A couple days ago, Roberta Mazza pointed out that Scott Carroll and Josh McDowell have been active recently in Russia. Thanks once again to the sharp eye of David Bradnick, another piece of Scott Carroll’s network of manuscript dealers is beginning to come to light. David notes the image below, which comes from a video describing Scott Carroll’s exhibition in St. Petersburg, Russia:
The manuscript on the right is a facsimile of a fragment of 2 Kings in Coptic on parchment. It is pretty clearly meant to represent the manuscript that Carroll was displaying back in 2016:
The caption for the piece in the Russian exhibit describes it as a facsimile of an original manuscript that is held in “The Stimer Library, Camarillo, California.” This is interesting because there was also an “Andy Stimer” who was associated with a group called Legacy Ministries International that put on an exhibition in 2009 featuring what are now suspected to be fake Dead Sea Scrolls:
The item featured in the picture accompanying the article is a small fragment containing Deuteronomy 27:4-6, now in the collection of Azusa Pacific University). It is item 28 in the list of unprovenanced “Dead Sea Scrolls” maintained by The Lying Pen of Scribes project. This list also contains several “Dead Sea Scrolls” now in the Museum of the Bible Collection that were apparently bought from Stimer (items 18 and 77-79 on the Lying Pen list).
As far as I can tell, Stimer has a fairly low profile on the web. Interestingly, the name does show up in the Internet Movie Database on the profile of the Christian filmmaker Marshall Foster:
“Marshall works closely with Rev. Andy Stimer, one of the world’s foremost collectors of biblical antiquities and classic historic books and manuscripts. His collections document the worldwide explosion of Christian faith over the past 2,000 years. Two of Andy’s priceless collections will be displayed at the 700-million-dollar Bible Museum in Washington, D.C. opening in November 2017. Rev. Stimer’s historical documentation and original source documents align with Marshall’s research and mission.”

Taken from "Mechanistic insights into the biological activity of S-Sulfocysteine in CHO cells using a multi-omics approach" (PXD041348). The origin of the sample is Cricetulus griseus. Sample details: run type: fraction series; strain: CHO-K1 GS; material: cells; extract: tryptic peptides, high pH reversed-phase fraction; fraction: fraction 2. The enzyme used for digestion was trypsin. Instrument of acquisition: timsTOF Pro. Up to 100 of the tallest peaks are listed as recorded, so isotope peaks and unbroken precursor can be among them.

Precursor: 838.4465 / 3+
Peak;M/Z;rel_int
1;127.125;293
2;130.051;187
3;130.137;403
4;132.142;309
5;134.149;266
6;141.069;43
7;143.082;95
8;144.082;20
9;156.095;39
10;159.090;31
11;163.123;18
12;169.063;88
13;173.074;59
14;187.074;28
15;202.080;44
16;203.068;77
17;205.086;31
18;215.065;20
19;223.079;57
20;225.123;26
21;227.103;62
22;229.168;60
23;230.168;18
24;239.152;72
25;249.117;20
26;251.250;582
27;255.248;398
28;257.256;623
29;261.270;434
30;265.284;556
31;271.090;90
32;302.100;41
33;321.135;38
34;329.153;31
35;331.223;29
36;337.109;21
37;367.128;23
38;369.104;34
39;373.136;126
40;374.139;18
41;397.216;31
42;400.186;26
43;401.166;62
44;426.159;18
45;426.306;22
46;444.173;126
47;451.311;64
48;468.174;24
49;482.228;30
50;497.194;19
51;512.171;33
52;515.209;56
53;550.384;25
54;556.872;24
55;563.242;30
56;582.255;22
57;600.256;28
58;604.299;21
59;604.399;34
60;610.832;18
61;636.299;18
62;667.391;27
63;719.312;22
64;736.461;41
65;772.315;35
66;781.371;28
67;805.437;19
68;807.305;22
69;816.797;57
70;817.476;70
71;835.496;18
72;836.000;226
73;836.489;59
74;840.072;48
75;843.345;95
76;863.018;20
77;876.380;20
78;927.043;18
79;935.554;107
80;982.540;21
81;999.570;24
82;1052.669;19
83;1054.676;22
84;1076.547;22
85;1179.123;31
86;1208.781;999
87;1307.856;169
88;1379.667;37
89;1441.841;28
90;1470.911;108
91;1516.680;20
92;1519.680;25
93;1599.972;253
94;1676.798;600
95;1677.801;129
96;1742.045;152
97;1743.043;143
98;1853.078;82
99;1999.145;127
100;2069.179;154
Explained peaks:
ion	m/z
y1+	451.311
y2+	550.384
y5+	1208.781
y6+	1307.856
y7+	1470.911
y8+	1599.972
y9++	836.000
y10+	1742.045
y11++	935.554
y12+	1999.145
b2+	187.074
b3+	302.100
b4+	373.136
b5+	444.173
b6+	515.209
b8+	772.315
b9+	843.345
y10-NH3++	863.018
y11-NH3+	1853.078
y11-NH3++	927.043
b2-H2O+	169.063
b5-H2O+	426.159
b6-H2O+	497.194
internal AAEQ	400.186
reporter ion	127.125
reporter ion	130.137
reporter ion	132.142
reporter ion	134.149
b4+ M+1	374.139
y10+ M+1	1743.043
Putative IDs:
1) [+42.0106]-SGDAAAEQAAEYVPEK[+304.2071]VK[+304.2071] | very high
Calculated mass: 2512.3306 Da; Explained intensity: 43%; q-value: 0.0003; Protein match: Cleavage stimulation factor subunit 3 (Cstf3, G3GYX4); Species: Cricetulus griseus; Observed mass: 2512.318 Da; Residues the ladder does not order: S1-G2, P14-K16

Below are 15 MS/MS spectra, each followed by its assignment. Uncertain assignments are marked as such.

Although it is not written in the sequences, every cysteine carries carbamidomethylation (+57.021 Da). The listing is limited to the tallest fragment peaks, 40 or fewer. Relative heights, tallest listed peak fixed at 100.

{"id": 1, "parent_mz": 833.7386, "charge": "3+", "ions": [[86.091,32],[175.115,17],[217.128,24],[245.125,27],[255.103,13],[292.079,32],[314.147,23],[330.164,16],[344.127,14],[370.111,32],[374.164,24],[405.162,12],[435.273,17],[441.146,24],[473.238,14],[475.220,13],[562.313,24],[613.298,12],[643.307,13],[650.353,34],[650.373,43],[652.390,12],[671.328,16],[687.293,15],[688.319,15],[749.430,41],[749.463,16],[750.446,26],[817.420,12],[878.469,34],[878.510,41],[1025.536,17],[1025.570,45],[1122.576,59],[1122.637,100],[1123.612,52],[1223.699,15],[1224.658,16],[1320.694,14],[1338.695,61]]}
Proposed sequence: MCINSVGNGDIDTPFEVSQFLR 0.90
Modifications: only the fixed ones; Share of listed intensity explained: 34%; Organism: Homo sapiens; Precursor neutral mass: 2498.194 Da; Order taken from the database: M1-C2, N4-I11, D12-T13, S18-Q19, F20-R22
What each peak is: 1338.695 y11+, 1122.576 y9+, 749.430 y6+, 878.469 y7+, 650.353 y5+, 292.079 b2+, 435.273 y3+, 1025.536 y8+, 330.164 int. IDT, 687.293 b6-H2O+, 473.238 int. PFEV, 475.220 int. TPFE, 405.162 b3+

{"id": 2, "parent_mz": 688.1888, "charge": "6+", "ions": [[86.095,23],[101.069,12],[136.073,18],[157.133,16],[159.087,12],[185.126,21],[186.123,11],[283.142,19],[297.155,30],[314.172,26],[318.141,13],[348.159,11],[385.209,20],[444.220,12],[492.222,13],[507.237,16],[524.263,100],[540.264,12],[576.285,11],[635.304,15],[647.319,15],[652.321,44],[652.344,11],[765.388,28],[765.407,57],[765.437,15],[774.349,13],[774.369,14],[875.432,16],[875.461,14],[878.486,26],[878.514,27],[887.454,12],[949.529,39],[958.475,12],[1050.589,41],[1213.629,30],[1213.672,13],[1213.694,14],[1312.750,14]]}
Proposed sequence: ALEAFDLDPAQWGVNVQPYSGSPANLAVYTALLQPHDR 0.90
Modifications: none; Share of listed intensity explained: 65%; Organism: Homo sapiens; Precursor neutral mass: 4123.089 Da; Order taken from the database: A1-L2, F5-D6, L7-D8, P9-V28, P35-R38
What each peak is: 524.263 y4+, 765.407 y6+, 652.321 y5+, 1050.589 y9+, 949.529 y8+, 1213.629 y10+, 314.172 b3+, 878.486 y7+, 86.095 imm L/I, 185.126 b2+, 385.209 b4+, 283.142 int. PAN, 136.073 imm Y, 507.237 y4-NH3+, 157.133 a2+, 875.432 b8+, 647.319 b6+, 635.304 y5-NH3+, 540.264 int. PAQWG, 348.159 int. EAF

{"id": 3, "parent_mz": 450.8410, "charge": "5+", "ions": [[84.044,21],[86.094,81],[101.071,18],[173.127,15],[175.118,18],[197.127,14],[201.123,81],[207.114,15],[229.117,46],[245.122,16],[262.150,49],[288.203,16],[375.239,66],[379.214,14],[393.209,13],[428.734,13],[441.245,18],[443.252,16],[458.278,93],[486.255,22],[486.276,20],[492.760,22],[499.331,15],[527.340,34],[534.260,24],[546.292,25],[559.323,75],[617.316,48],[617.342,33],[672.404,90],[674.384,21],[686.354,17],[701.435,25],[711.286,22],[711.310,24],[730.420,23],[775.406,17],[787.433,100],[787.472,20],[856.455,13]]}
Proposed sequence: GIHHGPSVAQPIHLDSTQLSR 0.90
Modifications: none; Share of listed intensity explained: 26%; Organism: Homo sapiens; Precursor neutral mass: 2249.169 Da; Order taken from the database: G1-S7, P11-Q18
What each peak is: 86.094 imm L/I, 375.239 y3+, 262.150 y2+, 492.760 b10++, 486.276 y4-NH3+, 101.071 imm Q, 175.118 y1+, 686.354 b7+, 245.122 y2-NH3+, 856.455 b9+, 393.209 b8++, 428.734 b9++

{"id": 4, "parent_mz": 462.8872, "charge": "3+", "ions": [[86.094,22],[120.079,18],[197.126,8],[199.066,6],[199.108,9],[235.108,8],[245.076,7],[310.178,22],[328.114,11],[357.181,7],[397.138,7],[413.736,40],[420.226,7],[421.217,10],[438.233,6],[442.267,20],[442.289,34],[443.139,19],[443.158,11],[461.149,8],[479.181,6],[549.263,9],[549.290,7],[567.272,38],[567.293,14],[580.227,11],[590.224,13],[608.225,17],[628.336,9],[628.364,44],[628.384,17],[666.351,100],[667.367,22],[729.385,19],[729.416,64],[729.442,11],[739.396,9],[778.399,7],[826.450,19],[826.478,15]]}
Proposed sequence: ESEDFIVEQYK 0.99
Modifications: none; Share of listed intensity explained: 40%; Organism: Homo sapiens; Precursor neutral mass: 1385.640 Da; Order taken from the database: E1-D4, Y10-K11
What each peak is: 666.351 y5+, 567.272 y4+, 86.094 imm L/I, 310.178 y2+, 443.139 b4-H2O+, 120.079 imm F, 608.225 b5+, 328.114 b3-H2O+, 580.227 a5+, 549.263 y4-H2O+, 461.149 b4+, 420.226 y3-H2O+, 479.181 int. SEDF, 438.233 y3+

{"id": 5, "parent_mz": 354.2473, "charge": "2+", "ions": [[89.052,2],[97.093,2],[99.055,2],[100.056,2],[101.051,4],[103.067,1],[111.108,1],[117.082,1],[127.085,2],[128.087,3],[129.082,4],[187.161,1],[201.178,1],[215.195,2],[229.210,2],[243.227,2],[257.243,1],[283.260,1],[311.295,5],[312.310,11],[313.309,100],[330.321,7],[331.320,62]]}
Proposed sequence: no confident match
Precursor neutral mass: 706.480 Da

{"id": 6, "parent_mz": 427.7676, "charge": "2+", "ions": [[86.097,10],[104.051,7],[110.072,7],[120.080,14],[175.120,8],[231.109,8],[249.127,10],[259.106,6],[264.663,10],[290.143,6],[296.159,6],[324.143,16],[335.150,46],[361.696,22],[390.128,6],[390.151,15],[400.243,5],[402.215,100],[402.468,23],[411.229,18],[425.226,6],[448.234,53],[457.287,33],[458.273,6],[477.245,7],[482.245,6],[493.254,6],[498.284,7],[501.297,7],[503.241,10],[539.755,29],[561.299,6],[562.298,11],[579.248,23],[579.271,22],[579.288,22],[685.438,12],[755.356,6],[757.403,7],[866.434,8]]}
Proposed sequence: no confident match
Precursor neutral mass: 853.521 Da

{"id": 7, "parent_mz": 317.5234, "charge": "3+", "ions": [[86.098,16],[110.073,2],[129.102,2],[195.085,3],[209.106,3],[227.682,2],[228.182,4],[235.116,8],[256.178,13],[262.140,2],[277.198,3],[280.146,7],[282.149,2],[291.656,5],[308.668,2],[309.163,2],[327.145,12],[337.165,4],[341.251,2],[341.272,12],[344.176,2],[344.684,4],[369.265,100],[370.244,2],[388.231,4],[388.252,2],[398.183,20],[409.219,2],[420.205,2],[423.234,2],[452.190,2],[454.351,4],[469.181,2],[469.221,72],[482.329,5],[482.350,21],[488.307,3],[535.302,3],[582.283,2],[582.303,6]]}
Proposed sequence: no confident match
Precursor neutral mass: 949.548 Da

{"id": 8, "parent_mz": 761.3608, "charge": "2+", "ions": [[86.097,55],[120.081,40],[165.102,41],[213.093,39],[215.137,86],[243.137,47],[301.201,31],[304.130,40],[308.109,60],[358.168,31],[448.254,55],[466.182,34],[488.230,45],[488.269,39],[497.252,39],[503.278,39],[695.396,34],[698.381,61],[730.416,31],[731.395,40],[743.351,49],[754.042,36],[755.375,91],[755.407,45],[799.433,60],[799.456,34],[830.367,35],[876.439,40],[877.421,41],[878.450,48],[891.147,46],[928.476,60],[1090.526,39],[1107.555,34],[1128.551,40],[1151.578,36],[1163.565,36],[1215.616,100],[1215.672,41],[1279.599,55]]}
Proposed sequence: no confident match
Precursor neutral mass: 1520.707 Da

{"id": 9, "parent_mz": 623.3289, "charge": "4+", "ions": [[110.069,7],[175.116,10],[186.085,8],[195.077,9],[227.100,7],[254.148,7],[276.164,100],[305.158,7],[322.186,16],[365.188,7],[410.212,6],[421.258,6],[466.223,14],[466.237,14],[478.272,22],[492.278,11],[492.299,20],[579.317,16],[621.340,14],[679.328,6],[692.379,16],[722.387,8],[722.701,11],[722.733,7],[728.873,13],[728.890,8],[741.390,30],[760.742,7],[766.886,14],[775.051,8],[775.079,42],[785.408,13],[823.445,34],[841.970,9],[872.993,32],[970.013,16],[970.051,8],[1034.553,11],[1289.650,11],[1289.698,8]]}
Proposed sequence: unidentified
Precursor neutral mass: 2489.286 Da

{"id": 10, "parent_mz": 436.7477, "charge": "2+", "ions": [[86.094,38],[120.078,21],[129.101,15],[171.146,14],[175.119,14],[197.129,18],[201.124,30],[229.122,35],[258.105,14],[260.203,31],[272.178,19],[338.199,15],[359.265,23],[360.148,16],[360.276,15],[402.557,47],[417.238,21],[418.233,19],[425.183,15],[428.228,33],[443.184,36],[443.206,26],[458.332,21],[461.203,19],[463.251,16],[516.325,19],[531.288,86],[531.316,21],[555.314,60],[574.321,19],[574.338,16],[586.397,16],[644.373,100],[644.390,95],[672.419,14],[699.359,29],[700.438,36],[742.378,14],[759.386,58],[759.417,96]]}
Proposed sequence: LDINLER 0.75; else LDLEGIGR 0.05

I will come back to this connection in a moment. More prominently, Andy Stimer appears as the chairman and CEO of Hope Partners International (HPI), “a Christ-centered international ministry.” And in fact, this organization is an outgrowth of Legacy Ministries International (LMI), the supplier of “Dead Sea Scroll” fragments to Azusa Pacific. This is from the “History” page of an earlier incarnation of the organization:
“Hope Partners International (HPI) grew out of an organization born in 1970, Legacy Ministries International (LMI). Primarily a Bible-focused ministry of edification, LMI has expanded its mission over the years to incorporate evangelism, discipleship, and Christian education. Most notably, LMI has called attention to the historical relevance of Scripture by organizing and conducting major expositions of biblical antiquities. In 2009, LMI entered into a long-term alliance with Azusa Pacific University (APU) to establish a center dedicated to telling the story of God’s Word and honoring its legacy. The LMI/APU mission continues to move forward, concentrating on key events and exhibitions. Subsequent to the first two exhibitions in 2010, the LMI board of directors decided to incorporate all other elements of the ministry under the banner of Hope Partners International.”
So, in addition to the charitable work featured on its homepage, Hope Partners International seems also to be in the business of “biblical antiquities.” According to one description of the arrangement between LMI and Azusa Pacific, “The two organizations signed an agreement on August 5, 2009, to transfer the majority of LMI’s holdings to APU’s Special Collections.” This suggests that LMI retained part of its collection of antiquities, and the new organization (HPI), or at least its CEO, seems to still be trading in unprovenanced manuscripts, and to be doing so in connection with Scott Carroll’s current exhibitions in eastern Europe and Russia. The label pictured above located “The Stimer Library” in Camarillo, California, a bit to the northwest of Los Angeles. The address for Hope Partners International is a post office box in Camarillo. After his break with the Green family and the Museum of the Bible, Scott Carroll had mentioned that some of the manuscripts he had been “researching” were part of “a collection from Los Angeles [that] includes, uh, by our research, uh, the earliest text of the book of Romans in the world, the second earliest Greek text of Exodus in the world, one of the earliest texts of Ecclesiastes, one of the earliest texts of Psalms, and an early text of 2 Corinthians.” It seems plausible that these items might be owned Andrew Stimer and/or Hope Partners International.